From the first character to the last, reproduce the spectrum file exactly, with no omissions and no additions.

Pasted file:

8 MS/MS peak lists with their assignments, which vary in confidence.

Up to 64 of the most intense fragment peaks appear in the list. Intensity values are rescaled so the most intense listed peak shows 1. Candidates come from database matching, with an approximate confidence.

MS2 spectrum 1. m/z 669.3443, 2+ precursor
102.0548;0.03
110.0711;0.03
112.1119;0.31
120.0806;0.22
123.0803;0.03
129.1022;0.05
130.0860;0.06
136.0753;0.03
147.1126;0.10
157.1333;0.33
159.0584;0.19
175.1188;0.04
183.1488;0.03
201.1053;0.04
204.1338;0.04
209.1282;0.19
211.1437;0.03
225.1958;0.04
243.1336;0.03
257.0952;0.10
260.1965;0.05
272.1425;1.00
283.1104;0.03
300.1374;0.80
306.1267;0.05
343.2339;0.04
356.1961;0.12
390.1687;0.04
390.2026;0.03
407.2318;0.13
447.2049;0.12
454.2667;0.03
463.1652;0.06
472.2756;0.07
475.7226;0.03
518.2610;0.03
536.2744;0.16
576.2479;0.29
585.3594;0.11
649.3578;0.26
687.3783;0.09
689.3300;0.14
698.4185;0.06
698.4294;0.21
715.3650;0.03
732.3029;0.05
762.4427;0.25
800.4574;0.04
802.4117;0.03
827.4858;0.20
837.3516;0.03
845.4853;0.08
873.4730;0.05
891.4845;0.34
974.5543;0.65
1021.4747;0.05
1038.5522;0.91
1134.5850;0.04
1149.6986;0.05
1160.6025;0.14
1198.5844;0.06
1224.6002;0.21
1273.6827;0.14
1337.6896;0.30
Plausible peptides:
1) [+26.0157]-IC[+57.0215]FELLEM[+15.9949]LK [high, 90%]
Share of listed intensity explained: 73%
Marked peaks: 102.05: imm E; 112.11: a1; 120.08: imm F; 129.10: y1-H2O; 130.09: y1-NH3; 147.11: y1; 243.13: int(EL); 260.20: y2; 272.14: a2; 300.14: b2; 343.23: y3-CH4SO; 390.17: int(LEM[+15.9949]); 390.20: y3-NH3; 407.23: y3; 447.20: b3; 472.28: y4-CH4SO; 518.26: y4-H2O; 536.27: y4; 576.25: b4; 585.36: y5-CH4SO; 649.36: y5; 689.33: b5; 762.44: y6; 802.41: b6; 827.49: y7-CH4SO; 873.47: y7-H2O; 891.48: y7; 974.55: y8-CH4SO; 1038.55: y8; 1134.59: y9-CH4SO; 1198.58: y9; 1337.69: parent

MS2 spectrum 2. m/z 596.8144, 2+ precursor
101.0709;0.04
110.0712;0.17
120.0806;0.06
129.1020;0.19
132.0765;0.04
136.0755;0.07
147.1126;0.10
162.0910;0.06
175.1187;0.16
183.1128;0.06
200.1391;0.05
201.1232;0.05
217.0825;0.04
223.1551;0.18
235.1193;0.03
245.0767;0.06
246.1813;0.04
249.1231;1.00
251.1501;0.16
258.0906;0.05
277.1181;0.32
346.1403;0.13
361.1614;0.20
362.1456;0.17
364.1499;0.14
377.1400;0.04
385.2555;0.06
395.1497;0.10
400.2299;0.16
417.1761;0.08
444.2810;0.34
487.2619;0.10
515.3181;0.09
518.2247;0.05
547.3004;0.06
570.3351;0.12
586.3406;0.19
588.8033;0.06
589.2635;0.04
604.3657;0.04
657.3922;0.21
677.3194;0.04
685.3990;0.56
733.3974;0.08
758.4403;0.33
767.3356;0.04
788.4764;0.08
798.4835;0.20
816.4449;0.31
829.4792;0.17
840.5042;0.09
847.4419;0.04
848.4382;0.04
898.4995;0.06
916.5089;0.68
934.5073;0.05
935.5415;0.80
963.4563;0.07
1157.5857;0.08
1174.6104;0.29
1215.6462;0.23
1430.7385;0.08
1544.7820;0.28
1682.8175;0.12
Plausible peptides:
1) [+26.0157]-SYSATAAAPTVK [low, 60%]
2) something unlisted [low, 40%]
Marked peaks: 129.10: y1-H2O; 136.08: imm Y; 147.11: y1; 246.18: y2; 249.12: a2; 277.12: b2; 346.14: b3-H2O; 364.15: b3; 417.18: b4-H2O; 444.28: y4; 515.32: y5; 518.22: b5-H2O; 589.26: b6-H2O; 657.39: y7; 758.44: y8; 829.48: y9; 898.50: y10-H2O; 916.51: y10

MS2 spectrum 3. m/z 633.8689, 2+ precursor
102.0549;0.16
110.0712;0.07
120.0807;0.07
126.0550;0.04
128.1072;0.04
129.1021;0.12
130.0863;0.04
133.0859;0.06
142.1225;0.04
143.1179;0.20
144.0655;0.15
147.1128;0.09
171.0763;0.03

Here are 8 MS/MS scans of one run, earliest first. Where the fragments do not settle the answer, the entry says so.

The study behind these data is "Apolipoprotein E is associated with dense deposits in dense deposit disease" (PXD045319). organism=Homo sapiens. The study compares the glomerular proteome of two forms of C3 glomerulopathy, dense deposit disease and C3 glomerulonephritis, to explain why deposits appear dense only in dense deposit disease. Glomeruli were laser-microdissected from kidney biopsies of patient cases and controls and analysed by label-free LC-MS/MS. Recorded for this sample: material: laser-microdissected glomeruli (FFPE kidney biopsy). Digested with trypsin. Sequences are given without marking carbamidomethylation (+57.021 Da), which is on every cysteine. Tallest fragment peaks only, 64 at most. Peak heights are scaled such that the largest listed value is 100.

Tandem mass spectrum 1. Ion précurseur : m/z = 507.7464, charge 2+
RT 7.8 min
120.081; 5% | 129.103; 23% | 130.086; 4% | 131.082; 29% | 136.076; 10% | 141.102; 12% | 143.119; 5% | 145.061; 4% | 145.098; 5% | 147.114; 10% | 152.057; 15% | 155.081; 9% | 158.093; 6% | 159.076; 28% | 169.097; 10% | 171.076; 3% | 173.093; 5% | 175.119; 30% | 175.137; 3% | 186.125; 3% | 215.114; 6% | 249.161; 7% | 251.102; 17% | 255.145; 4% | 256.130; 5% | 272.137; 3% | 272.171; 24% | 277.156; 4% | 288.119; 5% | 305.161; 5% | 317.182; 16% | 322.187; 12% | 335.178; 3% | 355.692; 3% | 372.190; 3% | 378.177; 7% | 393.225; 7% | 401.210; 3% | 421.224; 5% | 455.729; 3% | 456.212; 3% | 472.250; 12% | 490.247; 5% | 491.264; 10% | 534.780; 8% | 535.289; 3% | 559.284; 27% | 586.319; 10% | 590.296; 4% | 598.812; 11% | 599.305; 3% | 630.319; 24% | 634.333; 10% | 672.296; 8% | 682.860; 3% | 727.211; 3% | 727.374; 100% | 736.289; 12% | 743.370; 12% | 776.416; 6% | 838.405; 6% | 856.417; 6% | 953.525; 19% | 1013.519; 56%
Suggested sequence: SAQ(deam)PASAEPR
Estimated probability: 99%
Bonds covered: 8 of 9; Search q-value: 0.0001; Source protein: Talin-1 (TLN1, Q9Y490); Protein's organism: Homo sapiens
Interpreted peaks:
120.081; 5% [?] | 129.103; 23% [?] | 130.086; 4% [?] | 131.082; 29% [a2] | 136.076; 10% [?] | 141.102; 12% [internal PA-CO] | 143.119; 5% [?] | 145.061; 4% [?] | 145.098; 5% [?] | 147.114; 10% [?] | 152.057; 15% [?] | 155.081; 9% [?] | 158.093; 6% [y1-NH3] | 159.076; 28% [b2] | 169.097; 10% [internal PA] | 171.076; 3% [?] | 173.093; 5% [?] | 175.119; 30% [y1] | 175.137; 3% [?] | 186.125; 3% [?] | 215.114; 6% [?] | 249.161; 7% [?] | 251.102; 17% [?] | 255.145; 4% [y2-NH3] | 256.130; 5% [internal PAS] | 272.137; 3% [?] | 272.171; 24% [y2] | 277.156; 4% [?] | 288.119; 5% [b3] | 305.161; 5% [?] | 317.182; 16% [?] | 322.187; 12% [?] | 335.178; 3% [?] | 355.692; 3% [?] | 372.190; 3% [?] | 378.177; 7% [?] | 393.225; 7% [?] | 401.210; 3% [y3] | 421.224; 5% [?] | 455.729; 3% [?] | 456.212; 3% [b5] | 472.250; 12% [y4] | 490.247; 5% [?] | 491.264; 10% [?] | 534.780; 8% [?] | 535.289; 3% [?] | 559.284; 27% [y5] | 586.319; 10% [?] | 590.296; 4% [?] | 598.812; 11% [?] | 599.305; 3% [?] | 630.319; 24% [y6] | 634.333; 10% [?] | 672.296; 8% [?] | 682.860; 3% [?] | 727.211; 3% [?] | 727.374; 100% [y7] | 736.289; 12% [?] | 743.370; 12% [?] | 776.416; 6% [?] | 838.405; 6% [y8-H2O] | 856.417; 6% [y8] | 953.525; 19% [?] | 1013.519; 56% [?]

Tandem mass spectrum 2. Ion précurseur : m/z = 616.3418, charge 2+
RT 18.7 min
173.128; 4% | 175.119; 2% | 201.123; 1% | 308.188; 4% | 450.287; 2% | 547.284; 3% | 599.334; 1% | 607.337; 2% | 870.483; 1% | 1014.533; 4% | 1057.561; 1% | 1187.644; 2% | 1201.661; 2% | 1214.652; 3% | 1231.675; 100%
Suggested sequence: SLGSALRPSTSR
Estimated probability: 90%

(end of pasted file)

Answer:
8 MS/MS peak lists with their assignments, which vary in confidence.

Up to 64 of the most intense fragment peaks appear in the list. Intensity values are rescaled so the most intense listed peak shows 1. Candidates come from database matching, with an approximate confidence.

MS2 spectrum 1. m/z 669.3443, 2+ precursor
102.0548;0.03
110.0711;0.03
112.1119;0.31
120.0806;0.22
123.0803;0.03
129.1022;0.05
130.0860;0.06
136.0753;0.03
147.1126;0.10
157.1333;0.33
159.0584;0.19
175.1188;0.04
183.1488;0.03
201.1053;0.04
204.1338;0.04
209.1282;0.19
211.1437;0.03
225.1958;0.04
243.1336;0.03
257.0952;0.10
260.1965;0.05
272.1425;1.00
283.1104;0.03
300.1374;0.80
306.1267;0.05
343.2339;0.04
356.1961;0.12
390.1687;0.04
390.2026;0.03
407.2318;0.13
447.2049;0.12
454.2667;0.03
463.1652;0.06
472.2756;0.07
475.7226;0.03
518.2610;0.03
536.2744;0.16
576.2479;0.29
585.3594;0.11
649.3578;0.26
687.3783;0.09
689.3300;0.14
698.4185;0.06
698.4294;0.21
715.3650;0.03
732.3029;0.05
762.4427;0.25
800.4574;0.04
802.4117;0.03
827.4858;0.20
837.3516;0.03
845.4853;0.08
873.4730;0.05
891.4845;0.34
974.5543;0.65
1021.4747;0.05
1038.5522;0.91
1134.5850;0.04
1149.6986;0.05
1160.6025;0.14
1198.5844;0.06
1224.6002;0.21
1273.6827;0.14
1337.6896;0.30
Plausible peptides:
1) [+26.0157]-IC[+57.0215]FELLEM[+15.9949]LK [high, 90%]
Share of listed intensity explained: 73%
Marked peaks: 102.05: imm E; 112.11: a1; 120.08: imm F; 129.10: y1-H2O; 130.09: y1-NH3; 147.11: y1; 243.13: int(EL); 260.20: y2; 272.14: a2; 300.14: b2; 343.23: y3-CH4SO; 390.17: int(LEM[+15.9949]); 390.20: y3-NH3; 407.23: y3; 447.20: b3; 472.28: y4-CH4SO; 518.26: y4-H2O; 536.27: y4; 576.25: b4; 585.36: y5-CH4SO; 649.36: y5; 689.33: b5; 762.44: y6; 802.41: b6; 827.49: y7-CH4SO; 873.47: y7-H2O; 891.48: y7; 974.55: y8-CH4SO; 1038.55: y8; 1134.59: y9-CH4SO; 1198.58: y9; 1337.69: parent

MS2 spectrum 2. m/z 596.8144, 2+ precursor
101.0709;0.04
110.0712;0.17
120.0806;0.06
129.1020;0.19
132.0765;0.04
136.0755;0.07
147.1126;0.10
162.0910;0.06
175.1187;0.16
183.1128;0.06
200.1391;0.05
201.1232;0.05
217.0825;0.04
223.1551;0.18
235.1193;0.03
245.0767;0.06
246.1813;0.04
249.1231;1.00
251.1501;0.16
258.0906;0.05
277.1181;0.32
346.1403;0.13
361.1614;0.20
362.1456;0.17
364.1499;0.14
377.1400;0.04
385.2555;0.06
395.1497;0.10
400.2299;0.16
417.1761;0.08
444.2810;0.34
487.2619;0.10
515.3181;0.09
518.2247;0.05
547.3004;0.06
570.3351;0.12
586.3406;0.19
588.8033;0.06
589.2635;0.04
604.3657;0.04
657.3922;0.21
677.3194;0.04
685.3990;0.56
733.3974;0.08
758.4403;0.33
767.3356;0.04
788.4764;0.08
798.4835;0.20
816.4449;0.31
829.4792;0.17
840.5042;0.09
847.4419;0.04
848.4382;0.04
898.4995;0.06
916.5089;0.68
934.5073;0.05
935.5415;0.80
963.4563;0.07
1157.5857;0.08
1174.6104;0.29
1215.6462;0.23
1430.7385;0.08
1544.7820;0.28
1682.8175;0.12
Plausible peptides:
1) [+26.0157]-SYSATAAAPTVK [low, 60%]
2) something unlisted [low, 40%]
Marked peaks: 129.10: y1-H2O; 136.08: imm Y; 147.11: y1; 246.18: y2; 249.12: a2; 277.12: b2; 346.14: b3-H2O; 364.15: b3; 417.18: b4-H2O; 444.28: y4; 515.32: y5; 518.22: b5-H2O; 589.26: b6-H2O; 657.39: y7; 758.44: y8; 829.48: y9; 898.50: y10-H2O; 916.51: y10

MS2 spectrum 3. m/z 633.8689, 2+ precursor
102.0549;0.16
110.0712;0.07
120.0807;0.07
126.0550;0.04
128.1072;0.04
129.1021;0.12
130.0863;0.04
133.0859;0.06
142.1225;0.04
143.1179;0.20
144.0655;0.15
147.1128;0.09
171.0763;0.03

Here are 8 MS/MS scans of one run, earliest first. Where the fragments do not settle the answer, the entry says so.

The study behind these data is "Apolipoprotein E is associated with dense deposits in dense deposit disease" (PXD045319). organism=Homo sapiens. The study compares the glomerular proteome of two forms of C3 glomerulopathy, dense deposit disease and C3 glomerulonephritis, to explain why deposits appear dense only in dense deposit disease. Glomeruli were laser-microdissected from kidney biopsies of patient cases and controls and analysed by label-free LC-MS/MS. Recorded for this sample: material: laser-microdissected glomeruli (FFPE kidney biopsy). Digested with trypsin. Sequences are given without marking carbamidomethylation (+57.021 Da), which is on every cysteine. Tallest fragment peaks only, 64 at most. Peak heights are scaled such that the largest listed value is 100.

Tandem mass spectrum 1. Ion précurseur : m/z = 507.7464, charge 2+
RT 7.8 min
120.081; 5% | 129.103; 23% | 130.086; 4% | 131.082; 29% | 136.076; 10% | 141.102; 12% | 143.119; 5% | 145.061; 4% | 145.098; 5% | 147.114; 10% | 152.057; 15% | 155.081; 9% | 158.093; 6% | 159.076; 28% | 169.097; 10% | 171.076; 3% | 173.093; 5% | 175.119; 30% | 175.137; 3% | 186.125; 3% | 215.114; 6% | 249.161; 7% | 251.102; 17% | 255.145; 4% | 256.130; 5% | 272.137; 3% | 272.171; 24% | 277.156; 4% | 288.119; 5% | 305.161; 5% | 317.182; 16% | 322.187; 12% | 335.178; 3% | 355.692; 3% | 372.190; 3% | 378.177; 7% | 393.225; 7% | 401.210; 3% | 421.224; 5% | 455.729; 3% | 456.212; 3% | 472.250; 12% | 490.247; 5% | 491.264; 10% | 534.780; 8% | 535.289; 3% | 559.284; 27% | 586.319; 10% | 590.296; 4% | 598.812; 11% | 599.305; 3% | 630.319; 24% | 634.333; 10% | 672.296; 8% | 682.860; 3% | 727.211; 3% | 727.374; 100% | 736.289; 12% | 743.370; 12% | 776.416; 6% | 838.405; 6% | 856.417; 6% | 953.525; 19% | 1013.519; 56%
Suggested sequence: SAQ(deam)PASAEPR
Estimated probability: 99%
Bonds covered: 8 of 9; Search q-value: 0.0001; Source protein: Talin-1 (TLN1, Q9Y490); Protein's organism: Homo sapiens
Interpreted peaks:
120.081; 5% [?] | 129.103; 23% [?] | 130.086; 4% [?] | 131.082; 29% [a2] | 136.076; 10% [?] | 141.102; 12% [internal PA-CO] | 143.119; 5% [?] | 145.061; 4% [?] | 145.098; 5% [?] | 147.114; 10% [?] | 152.057; 15% [?] | 155.081; 9% [?] | 158.093; 6% [y1-NH3] | 159.076; 28% [b2] | 169.097; 10% [internal PA] | 171.076; 3% [?] | 173.093; 5% [?] | 175.119; 30% [y1] | 175.137; 3% [?] | 186.125; 3% [?] | 215.114; 6% [?] | 249.161; 7% [?] | 251.102; 17% [?] | 255.145; 4% [y2-NH3] | 256.130; 5% [internal PAS] | 272.137; 3% [?] | 272.171; 24% [y2] | 277.156; 4% [?] | 288.119; 5% [b3] | 305.161; 5% [?] | 317.182; 16% [?] | 322.187; 12% [?] | 335.178; 3% [?] | 355.692; 3% [?] | 372.190; 3% [?] | 378.177; 7% [?] | 393.225; 7% [?] | 401.210; 3% [y3] | 421.224; 5% [?] | 455.729; 3% [?] | 456.212; 3% [b5] | 472.250; 12% [y4] | 490.247; 5% [?] | 491.264; 10% [?] | 534.780; 8% [?] | 535.289; 3% [?] | 559.284; 27% [y5] | 586.319; 10% [?] | 590.296; 4% [?] | 598.812; 11% [?] | 599.305; 3% [?] | 630.319; 24% [y6] | 634.333; 10% [?] | 672.296; 8% [?] | 682.860; 3% [?] | 727.211; 3% [?] | 727.374; 100% [y7] | 736.289; 12% [?] | 743.370; 12% [?] | 776.416; 6% [?] | 838.405; 6% [y8-H2O] | 856.417; 6% [y8] | 953.525; 19% [?] | 1013.519; 56% [?]

Tandem mass spectrum 2. Ion précurseur : m/z = 616.3418, charge 2+
RT 18.7 min
173.128; 4% | 175.119; 2% | 201.123; 1% | 308.188; 4% | 450.287; 2% | 547.284; 3% | 599.334; 1% | 607.337; 2% | 870.483; 1% | 1014.533; 4% | 1057.561; 1% | 1187.644; 2% | 1201.661; 2% | 1214.652; 3% | 1231.675; 100%
Suggested sequence: SLGSALRPSTSR
Estimated probability: 90%